Te Uku School students recently spent half a day with a camera crew for a news item on growth mindset, a philosophy of teaching that schools are adopting to improve educational outcomes, which aired on Story on Tuesday evening last week.
The school was approached by TV3 after coming on board with the alternative way of thinking just over a month ago.
School principal Rachel Allan says it’s a concept she has been interested in for some years, and, in April, teachers at Te Uku had a two-day workshop on growth mindset with consultant and trainer James Anderson.
The school is embarking on a two or three-year action research project into the educational outcome of the new teaching method.
Growth mindset, which is a simple idea discovered by world-renowned Stanford University psychologist Carol Dweck, is the belief that everyone’s most basic abilities can be developed through dedication and hard work, and teaching this view creates a love of learning and resilience that is essential for accomplishment.
The focus is on learning, not the outcome, says Ms Allan.
This is different to a fixed mindset, where people believe intelligence or talent are fixed traits, and that talent alone creates success, without effort.
“It’s not a programme, but a way of thinking,” says Ms Allan, who had decided that a new approach was needed at the school to try and lift the writing achievements of some of its students.
“We are not getting the gains (in writing) with our lower students that we would like.”
However the philosophy is being applied to all areas of education.
“This is going to have an impact across all learning at the school
“It’s a huge project and one that we are really excited and motivated about.”
Using growth mindset, children are able to choose what they want to learn, with students currently learning how to do the Rubik’s Cube, or a new instrument or language. Students are also asked what they feel they need to know more about in subjects such as maths, and have the choice to opt into different workshops.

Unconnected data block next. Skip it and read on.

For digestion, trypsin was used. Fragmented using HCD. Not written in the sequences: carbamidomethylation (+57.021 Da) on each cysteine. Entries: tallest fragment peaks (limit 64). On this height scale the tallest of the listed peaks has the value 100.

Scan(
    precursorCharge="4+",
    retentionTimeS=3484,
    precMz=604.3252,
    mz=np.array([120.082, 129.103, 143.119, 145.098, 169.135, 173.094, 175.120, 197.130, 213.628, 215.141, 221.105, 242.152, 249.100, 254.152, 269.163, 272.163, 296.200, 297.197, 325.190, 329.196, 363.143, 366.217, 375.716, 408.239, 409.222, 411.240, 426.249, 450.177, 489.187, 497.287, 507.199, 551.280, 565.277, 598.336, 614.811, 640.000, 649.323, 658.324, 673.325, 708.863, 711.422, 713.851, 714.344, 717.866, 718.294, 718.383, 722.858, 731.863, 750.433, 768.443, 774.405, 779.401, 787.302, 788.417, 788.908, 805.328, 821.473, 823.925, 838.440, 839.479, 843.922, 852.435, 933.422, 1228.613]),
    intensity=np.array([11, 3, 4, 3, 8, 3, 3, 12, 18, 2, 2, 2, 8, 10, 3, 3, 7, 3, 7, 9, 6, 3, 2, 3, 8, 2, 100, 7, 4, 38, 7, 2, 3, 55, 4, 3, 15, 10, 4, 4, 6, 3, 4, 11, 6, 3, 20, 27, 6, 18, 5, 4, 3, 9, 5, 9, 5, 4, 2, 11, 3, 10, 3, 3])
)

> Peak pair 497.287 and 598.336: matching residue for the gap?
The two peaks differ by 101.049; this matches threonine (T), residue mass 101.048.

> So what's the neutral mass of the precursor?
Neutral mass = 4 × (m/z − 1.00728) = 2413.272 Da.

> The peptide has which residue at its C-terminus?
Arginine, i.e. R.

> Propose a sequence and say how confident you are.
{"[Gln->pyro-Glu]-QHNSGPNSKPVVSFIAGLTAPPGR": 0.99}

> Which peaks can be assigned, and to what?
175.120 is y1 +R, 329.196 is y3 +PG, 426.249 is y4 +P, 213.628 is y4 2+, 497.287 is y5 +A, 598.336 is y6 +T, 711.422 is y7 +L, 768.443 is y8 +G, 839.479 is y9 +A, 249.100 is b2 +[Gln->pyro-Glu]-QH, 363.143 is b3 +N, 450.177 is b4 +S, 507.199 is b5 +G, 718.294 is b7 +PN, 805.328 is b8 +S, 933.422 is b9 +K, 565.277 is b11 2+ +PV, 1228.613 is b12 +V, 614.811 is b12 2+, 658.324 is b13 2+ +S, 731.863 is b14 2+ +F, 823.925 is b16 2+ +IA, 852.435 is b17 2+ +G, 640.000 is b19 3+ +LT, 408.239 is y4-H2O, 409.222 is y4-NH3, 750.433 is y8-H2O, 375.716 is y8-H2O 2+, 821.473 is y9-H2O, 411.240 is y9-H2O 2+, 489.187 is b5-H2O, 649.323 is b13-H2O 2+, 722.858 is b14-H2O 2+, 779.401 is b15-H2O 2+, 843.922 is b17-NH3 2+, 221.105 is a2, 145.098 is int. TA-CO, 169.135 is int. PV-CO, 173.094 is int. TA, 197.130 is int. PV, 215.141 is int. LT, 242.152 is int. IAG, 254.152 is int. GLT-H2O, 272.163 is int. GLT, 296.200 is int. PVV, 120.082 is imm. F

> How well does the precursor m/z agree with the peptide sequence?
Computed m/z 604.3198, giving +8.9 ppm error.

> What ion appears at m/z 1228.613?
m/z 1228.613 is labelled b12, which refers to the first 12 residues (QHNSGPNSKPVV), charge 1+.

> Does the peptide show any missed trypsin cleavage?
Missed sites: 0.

Ms Allan says it’s about giving students more voice and choice, and the goal is to have self-directed learning fulltime at the school.
The school has applied for money from the Ministry of Education’s Teacher-led Innovation for its research project, which will focus on the outcomes of growth mindset in the subject of writing.
Ms Allan says the school wants to instill a love for learning in all its students.
“What we know about kids is they can think that if you have to get help in your learning then you are dumb; if other kids know it and you don’t then you are dumb. If a family member says I was good at maths, then you assign that competence to your child.
“There are huge factors that affect learning.
“We are all born with a brain, people aren’t born more intelligent than others.
“Everyone has the same capacity to learn, but there are environmental factors that will influence your intelligence.
“It’s striving for your goals, following your dreams – you just can’t expect to get there without the effort.”
And it’s telling the kids that the “challenges of learning are good”. “When we meet challenges we are learning.”
Ms Allan says the teachers have, so far, only had positive things to say about how the students are responding to the new mindset.